In addition to monetary fines, other sanctions may be applied, depending upon the nature of the violation and the circumstances. They included the following:

  • referral to Counseling;
  • mandatory Counseling;
  • community service;
  • revocation of the privilege to consume alcohol on campus (if over 21);
  • revocation of the privilege to attend campus functions;
  • removal from student leadership positions or athletic teams for a specified period of time.

Serious violations and/or repeated violations:

  • mandatory counseling;
  • community service;
  • revocation of the privilege to consume alcohol at campus functions;
  • revocation of the privilege to attend campus functions;
  • disciplinary probation;
  • temporary or permanent removal from the residence halls (with continuation of any of the above upon return);
  • expulsion from the University.

Students found responsible for violations are afforded one level of appeal per the Code of Conduct. Criteria, procedures and timelines for appealing a sanction will be provided by the Student Conduct Officer.

The Director of Human Resources has overall responsibility for initiating progressive discipline Processes assistance for employees found in violation of the policy.

Definition(s)

Alcoholic beverage: Any liquid beverage containing at least one (1) percent of alcohol by volume, including methyl and isopropyl alcohol that is not intended for human consumption.

Area under the jurisdiction: Includes all on- and off-campus property owned, occupied, leased, or used by the University or a recognized student organization. Leased indoor and outdoor spaces or spaces occupied with a user permit, license, or contract for the conduct of performing University business are also included in this category.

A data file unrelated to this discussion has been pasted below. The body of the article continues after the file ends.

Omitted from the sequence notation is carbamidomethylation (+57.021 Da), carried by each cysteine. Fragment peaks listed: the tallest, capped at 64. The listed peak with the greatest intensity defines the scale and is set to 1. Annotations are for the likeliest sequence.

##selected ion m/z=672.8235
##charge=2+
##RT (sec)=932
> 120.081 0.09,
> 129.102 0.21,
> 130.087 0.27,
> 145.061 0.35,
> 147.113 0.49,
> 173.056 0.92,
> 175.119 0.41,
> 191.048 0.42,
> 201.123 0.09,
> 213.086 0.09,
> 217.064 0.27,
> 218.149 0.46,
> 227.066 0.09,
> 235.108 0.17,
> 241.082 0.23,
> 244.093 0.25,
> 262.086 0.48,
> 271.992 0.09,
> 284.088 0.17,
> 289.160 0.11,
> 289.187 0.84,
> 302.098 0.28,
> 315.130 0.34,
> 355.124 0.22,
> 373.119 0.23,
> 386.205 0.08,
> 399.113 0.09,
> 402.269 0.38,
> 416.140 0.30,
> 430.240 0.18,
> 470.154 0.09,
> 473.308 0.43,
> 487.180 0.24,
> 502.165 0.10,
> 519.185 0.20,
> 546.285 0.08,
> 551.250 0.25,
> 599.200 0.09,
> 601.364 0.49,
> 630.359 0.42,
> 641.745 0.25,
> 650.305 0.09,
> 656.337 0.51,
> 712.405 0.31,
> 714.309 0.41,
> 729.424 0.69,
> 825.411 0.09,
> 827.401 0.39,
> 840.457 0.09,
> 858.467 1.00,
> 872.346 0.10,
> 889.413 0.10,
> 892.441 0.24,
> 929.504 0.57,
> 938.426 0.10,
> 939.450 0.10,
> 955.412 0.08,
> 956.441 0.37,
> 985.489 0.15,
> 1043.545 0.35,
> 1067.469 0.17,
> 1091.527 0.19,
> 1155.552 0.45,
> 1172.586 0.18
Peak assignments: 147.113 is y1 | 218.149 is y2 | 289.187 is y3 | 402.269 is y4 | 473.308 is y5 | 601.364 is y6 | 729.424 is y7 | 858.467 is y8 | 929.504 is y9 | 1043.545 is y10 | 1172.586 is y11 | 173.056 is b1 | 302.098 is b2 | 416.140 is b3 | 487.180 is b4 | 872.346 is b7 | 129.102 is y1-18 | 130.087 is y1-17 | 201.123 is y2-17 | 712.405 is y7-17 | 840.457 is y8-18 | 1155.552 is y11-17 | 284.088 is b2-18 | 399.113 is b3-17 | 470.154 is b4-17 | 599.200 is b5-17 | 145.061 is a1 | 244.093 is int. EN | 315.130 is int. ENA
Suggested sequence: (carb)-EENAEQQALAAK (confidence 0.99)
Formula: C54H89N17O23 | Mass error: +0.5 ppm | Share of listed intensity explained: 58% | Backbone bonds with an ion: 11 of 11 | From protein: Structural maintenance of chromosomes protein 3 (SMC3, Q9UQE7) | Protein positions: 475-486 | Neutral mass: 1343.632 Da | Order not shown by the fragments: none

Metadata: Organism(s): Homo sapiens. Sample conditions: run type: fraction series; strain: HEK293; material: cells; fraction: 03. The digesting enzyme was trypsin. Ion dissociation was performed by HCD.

Controlled substance: A drug or chemical substance whose possession and use are controlled by Title 21, Section 812, Schedules I through V of the United States Code (also known as the “Controlled Substances Act”). This includes, but is not limited to, narcotics, depressants, hallucinogens, stimulants, and other substances commonly or collectively known as “illicit drugs.”

Illicit drug: A type of controlled substance that is imported, grown, or manufactured illegally. This includes, but is not limited to, heroin, cocaine, amphetamines, ecstasy, marijuana (over 6 oz.), methamphetamine, and LSD.

Legally prescribed medication: Includes drugs prescribed by a licensed practitioner and over-the-counter drugs that have been legally obtained and are being used in the appropriate amount solely by the individual and for the purpose for which the medication was prescribed or manufactured.

Manufacture: The production, preparation, propagation, compounding, conversion, or processing of a controlled substance or alcohol. This does not include manufacturing for the intended purpose of scholarly research.

Medical marijuana: The use of cannabis or marijuana, including constituents of cannabis, THC and other cannabinoids, as a physician-recommended form of medicine or herbal therapy. Other drugs: Controlled substances and tobacco (including electronic smoking devices).

Possession: Knowing or intentionally possessing a controlled substance and/or having direct physical control over a controlled substance.

Student: Any person for whom the University maintains educational records, as defined by the Family Educational Rights and Privacy Act of 1974 and related regulations, and who has not yet been awarded their degree from the University. The term student may also include any person who is a non-matriculating or visiting student.

Student organization: Any identified group of students who have complied with the formal requirements for University recognition and affiliation.

University-sponsored activity: Any academic, co-curricular, extra-curricular, or other activity on or off campus, which is initiated, aided, authorized, or supervised by a student organization.

Under the influence/impairment: Defined without limitation as being impaired or intoxicated by alcohol or controlled substances, smelling of alcohol or controlled substances, or appearing disheveled or unkempt, slurring one’s speech, being argumentative, or being incapable of performing the functions typically associated with being a student, and when such conduct is reasonably related to a students use of alcohol or controlled substances.